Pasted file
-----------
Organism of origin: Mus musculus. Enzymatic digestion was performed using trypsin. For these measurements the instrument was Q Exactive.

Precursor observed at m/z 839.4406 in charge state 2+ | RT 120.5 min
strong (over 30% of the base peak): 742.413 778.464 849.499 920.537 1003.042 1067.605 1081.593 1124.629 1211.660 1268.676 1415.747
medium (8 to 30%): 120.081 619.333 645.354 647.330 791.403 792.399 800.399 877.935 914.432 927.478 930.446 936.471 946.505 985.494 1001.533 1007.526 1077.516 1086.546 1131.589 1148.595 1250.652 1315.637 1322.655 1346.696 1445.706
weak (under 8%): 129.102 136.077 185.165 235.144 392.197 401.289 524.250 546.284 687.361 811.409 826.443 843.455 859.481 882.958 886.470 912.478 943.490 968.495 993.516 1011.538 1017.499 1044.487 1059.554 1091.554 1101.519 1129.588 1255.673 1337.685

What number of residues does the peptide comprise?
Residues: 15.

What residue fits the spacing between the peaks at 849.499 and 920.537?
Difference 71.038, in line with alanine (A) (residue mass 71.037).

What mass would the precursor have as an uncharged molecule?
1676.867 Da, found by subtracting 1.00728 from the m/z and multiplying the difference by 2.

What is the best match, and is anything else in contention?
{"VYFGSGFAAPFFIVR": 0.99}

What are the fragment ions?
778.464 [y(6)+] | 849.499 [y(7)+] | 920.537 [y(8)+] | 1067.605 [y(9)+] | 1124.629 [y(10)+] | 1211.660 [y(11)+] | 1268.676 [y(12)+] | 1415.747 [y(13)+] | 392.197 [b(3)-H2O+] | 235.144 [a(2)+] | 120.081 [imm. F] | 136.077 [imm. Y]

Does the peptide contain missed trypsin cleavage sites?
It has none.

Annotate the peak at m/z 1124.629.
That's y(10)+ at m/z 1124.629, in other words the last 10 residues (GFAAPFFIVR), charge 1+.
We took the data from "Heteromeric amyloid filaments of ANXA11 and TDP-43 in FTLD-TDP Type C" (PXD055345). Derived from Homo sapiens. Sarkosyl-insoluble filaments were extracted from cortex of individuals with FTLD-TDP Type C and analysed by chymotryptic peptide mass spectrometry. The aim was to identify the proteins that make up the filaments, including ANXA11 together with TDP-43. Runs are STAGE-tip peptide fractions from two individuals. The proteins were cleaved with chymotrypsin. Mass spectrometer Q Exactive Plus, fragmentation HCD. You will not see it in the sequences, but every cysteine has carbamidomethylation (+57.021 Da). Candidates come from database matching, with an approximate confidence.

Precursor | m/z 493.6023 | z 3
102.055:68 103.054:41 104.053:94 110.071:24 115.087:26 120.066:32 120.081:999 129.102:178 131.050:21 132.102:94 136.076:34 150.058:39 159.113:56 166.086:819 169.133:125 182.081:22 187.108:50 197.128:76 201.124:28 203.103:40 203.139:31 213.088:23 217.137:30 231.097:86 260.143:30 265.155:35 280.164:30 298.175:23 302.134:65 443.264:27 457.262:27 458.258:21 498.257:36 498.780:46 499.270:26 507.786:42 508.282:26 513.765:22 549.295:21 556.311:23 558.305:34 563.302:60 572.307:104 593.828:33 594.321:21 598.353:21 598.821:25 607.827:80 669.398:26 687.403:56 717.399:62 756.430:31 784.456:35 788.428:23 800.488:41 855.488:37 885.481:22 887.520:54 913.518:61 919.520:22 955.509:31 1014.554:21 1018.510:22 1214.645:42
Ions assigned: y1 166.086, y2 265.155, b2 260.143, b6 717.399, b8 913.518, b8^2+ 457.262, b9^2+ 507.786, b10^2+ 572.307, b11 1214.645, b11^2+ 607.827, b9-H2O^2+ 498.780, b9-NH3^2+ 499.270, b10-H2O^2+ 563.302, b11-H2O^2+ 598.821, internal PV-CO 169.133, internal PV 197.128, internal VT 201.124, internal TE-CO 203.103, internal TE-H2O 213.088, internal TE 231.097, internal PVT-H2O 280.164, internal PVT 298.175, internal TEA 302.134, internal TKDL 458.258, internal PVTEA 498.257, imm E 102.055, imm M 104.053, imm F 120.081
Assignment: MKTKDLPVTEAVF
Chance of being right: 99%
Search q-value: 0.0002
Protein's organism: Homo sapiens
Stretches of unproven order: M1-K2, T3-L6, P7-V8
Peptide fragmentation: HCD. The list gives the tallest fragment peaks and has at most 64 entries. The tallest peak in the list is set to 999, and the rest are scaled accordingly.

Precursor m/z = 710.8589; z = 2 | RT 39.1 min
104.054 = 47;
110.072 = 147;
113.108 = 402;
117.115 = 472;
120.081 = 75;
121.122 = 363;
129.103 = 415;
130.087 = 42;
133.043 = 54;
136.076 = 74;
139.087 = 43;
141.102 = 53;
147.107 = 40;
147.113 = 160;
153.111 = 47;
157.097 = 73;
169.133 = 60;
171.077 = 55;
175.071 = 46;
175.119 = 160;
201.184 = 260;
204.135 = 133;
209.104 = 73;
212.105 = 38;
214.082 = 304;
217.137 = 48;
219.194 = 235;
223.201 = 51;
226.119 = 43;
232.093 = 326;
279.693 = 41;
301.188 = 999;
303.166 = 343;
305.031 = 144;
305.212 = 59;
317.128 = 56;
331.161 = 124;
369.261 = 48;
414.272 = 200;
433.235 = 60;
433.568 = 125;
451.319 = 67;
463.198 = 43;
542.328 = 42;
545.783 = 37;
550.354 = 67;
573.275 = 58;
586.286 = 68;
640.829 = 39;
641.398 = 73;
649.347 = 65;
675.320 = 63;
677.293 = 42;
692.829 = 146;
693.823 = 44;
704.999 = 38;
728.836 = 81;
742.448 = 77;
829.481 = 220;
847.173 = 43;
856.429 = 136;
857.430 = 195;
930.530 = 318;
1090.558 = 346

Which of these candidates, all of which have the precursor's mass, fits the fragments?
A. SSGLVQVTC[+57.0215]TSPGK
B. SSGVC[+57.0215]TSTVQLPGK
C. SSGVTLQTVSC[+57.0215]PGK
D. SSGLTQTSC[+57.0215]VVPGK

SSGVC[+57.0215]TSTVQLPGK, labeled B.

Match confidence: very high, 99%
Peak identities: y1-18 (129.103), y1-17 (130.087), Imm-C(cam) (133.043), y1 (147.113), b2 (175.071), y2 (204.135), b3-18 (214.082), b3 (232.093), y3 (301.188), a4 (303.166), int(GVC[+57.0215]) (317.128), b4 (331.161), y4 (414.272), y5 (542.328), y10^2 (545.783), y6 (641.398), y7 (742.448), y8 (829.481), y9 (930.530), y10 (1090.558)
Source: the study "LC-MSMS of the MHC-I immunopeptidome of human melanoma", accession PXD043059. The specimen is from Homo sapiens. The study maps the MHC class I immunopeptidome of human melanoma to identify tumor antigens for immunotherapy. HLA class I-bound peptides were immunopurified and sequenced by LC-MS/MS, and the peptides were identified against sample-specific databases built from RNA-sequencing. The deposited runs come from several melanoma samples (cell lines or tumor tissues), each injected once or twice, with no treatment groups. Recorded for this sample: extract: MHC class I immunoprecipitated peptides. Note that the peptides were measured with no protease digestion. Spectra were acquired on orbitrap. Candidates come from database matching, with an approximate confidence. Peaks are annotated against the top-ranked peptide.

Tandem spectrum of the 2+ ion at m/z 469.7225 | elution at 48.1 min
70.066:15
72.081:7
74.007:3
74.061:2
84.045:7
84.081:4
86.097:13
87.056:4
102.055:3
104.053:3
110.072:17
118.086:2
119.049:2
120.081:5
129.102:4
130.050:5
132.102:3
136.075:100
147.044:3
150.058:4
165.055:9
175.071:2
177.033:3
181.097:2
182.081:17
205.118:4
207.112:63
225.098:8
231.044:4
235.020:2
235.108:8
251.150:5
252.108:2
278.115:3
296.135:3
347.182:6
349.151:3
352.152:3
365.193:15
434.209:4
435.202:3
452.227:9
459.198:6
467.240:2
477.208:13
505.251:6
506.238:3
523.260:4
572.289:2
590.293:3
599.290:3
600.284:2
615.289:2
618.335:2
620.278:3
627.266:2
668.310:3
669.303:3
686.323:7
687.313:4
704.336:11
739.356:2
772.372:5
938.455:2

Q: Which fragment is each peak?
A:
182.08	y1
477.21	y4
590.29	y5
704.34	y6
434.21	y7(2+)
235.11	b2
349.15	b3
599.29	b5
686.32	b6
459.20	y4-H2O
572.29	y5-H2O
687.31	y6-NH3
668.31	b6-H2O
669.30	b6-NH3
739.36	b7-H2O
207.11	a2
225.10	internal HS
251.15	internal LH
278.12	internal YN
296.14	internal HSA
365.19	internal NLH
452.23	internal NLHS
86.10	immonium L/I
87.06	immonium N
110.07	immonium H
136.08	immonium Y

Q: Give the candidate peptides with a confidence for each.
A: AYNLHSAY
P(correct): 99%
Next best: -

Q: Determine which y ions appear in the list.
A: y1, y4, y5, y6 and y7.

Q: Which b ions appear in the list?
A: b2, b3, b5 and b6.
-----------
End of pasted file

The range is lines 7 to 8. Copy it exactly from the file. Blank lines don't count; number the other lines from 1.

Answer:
Residues: 15.

What residue fits the spacing between the peaks at 849.499 and 920.537?